Yale Women's, Gender and Sexuality Studies
Volume 4, Issue 1
fall 2013
Editor, Geetanjali Singh Chanda
Managing Editors, Linda Hase & Craig Canfield
Layout Design, Nick Appleby
Self-portrait by Laura Wexler

The Tenderness of Men in Suburbs: Photographs by Laura Wexler

by Anna Meixler, ‘16

Twenty-one photographs of Laura Wexler’s The Tenderness of Men in the Suburbs line the hallway to the gallery in the Whitney Humanities Center. Before entering, one confronts a twenty-year-old Wexler in a self-portrait. Wexler, now a Professor of Women’s, Gender, & Sexuality Studies  and American Studies, stares at her viewer, gaze steady and searching.

Wexler reflects on who she was at the time, saying “I am amazed that the intensity of the gaze of that girl comes out so clearly, not only in the portrait, but also in the other images.  There was no name for what I was feeling or doing, but there was also nothing that would deter me.”

The photos, on view through December 18th, are hung in a living room like gallery, with windows that open to autumn streets and tables with chairs inviting one to sit and feel at home with the works. The photos are equally intimate, welcoming the public into the private space of Wexler’s neighborhoods, Brookline and Newton (MA). Rage over the Vietnam War, fears from World War II and the Cold War, and nuclear suspicion are present but not directly seen in these nostalgic scenes of suburban Boston. Subtle but not immediately felt are also the domestic strife, racial inequality, assassinations, war protests, civil rights repression, patriarchy and the heteronormativity of America in the late 1960s.

Wexler was concerned with seeing Boston suburbs in relation to politics, but now sees that “I was looking for what we now call “gender,” but the word did not exist in the way we use it now.  The feminist movement had to invent it. It’s not so much that the places have changed for me, but it’s so clear that there has been a powerful struggle to name things that had no name. It’s a struggle that, as an anti-racist feminist, I was part of.”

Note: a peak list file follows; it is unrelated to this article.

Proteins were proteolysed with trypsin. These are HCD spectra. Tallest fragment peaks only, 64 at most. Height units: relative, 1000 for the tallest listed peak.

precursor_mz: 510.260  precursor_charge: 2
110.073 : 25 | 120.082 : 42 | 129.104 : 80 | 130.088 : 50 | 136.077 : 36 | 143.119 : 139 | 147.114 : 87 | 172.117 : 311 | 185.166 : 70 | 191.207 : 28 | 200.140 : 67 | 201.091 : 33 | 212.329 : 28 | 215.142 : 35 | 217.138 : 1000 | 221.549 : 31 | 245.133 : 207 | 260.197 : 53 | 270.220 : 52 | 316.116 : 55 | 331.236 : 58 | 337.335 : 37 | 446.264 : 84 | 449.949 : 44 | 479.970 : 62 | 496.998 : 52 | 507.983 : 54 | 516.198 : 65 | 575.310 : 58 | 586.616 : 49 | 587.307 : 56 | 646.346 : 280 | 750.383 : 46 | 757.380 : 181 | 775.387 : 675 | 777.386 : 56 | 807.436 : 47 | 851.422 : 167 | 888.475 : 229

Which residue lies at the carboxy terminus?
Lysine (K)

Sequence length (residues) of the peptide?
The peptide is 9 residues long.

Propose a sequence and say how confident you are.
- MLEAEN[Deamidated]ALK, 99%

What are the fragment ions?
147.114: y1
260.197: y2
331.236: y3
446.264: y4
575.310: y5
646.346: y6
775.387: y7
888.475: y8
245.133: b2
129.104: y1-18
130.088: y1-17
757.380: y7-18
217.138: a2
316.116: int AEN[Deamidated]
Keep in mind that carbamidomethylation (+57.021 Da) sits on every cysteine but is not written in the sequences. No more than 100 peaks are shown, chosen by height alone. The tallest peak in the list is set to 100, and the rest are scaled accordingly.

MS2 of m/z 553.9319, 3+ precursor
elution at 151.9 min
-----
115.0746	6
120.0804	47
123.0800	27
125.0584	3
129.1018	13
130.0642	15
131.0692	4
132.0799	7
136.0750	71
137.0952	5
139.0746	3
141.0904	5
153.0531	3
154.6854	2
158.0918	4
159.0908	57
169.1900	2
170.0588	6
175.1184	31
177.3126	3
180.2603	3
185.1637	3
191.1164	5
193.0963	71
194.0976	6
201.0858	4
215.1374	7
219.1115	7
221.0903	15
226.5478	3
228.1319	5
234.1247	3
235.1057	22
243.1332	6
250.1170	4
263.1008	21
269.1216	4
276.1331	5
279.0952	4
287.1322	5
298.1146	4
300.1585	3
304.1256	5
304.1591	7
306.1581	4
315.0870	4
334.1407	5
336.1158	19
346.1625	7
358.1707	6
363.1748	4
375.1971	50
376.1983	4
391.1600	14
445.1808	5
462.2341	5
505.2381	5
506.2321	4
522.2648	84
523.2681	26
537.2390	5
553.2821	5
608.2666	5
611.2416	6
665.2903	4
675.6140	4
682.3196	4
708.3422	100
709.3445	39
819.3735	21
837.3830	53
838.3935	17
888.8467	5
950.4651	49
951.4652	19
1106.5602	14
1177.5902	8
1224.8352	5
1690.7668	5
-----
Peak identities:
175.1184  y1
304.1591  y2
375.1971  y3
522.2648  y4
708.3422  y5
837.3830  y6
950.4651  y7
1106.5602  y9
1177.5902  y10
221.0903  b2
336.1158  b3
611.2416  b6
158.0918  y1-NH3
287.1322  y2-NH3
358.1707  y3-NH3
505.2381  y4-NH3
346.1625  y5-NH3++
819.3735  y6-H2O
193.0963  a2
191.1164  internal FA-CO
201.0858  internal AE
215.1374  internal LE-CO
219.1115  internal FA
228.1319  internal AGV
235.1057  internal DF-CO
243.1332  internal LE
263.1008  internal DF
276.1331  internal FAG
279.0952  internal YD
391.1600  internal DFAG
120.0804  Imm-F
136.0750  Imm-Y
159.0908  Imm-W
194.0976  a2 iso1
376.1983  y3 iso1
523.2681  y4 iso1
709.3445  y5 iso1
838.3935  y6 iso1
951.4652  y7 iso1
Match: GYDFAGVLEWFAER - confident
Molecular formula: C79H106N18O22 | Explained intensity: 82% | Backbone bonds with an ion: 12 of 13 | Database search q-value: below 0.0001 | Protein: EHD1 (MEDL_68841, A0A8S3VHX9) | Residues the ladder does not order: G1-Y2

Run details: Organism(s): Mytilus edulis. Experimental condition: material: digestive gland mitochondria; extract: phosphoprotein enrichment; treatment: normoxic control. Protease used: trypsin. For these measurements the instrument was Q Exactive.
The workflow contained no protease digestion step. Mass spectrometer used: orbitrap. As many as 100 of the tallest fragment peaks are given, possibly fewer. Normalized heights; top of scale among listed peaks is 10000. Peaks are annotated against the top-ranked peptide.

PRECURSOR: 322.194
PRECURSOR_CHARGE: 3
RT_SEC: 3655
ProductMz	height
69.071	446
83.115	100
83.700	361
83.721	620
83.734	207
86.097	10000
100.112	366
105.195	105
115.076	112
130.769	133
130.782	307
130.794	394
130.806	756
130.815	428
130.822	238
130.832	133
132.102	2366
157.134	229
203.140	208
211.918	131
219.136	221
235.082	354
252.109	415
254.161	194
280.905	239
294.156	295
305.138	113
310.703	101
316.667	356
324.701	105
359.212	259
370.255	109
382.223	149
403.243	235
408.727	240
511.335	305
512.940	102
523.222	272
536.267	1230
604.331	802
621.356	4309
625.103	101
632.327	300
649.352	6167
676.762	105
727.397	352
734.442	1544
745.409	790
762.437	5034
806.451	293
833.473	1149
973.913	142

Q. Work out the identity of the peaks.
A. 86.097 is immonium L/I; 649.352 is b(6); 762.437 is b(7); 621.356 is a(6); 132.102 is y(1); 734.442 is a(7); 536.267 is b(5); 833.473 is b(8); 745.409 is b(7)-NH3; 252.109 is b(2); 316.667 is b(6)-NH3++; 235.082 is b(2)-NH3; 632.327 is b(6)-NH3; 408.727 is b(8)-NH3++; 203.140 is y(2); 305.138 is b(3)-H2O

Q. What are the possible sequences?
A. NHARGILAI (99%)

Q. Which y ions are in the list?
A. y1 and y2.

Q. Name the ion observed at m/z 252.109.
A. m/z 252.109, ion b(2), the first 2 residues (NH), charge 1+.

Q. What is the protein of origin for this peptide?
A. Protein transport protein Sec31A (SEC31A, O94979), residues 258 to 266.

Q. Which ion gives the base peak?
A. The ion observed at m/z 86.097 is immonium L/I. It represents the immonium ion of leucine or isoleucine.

Her hometowns housed manicured lawns, rigorous schools, and veterans with traditional lifestyles. Though domestic and international discord affected suburbanites (Wexler protested the war with her father and saw news of the nuclear arms race on TV), she was struck by the prevailing silence. She captured the mundane, attentive tasks of men in suburbia. When they were helpless to protect their families from greater threats, they found solace in normalcy. They clung to gendered acts in a time of great social change, raking leaves and chopping wood while their wives cooked dinner, caring for the home from within.
On view are tranquil images, a bank depositor smiling sadly, boys biking through piles of leaves. Some refer directly to postwar fears, a man at home, face pressed to a television screen. Other photos are studded with objects of consumer culture: shiny refrigerators and cars suggest post-war wealth, rooting the photographs geographically and socio-economically. But other photos, like that of a father looking at his son at dinner and those of a man returning from work and kissing his daughters transcend their era, communicating timeless security.

Monochromatic palates offer a stark view of a landscape that could not wholly soothe its shattered veterans and satisfy its inquisitive children. The photos shot indoors evoke stasis, incomplete comfort. Images of groomed hedges induce a sense of suburban insularity. But modes of transport, seen in bicycles and cars, suggest a desire for motion embodied by children photographed in action.

Wexler questions and pays tribute to the lives of suburban men, working to maintain stability for their families. But their blurry children, which she describes as “liminal” are not fully captured by the photographs, proposing that suburbia cannot offer lasting respite. The children are not plagued by the nuclear fears of their parents, but confront new questions of international discord, domestic inequality, and shifting familial structures. Wexler notes, they are “on the verge of an existential movement away from that time and place and the visions of the future that emanate from that place.”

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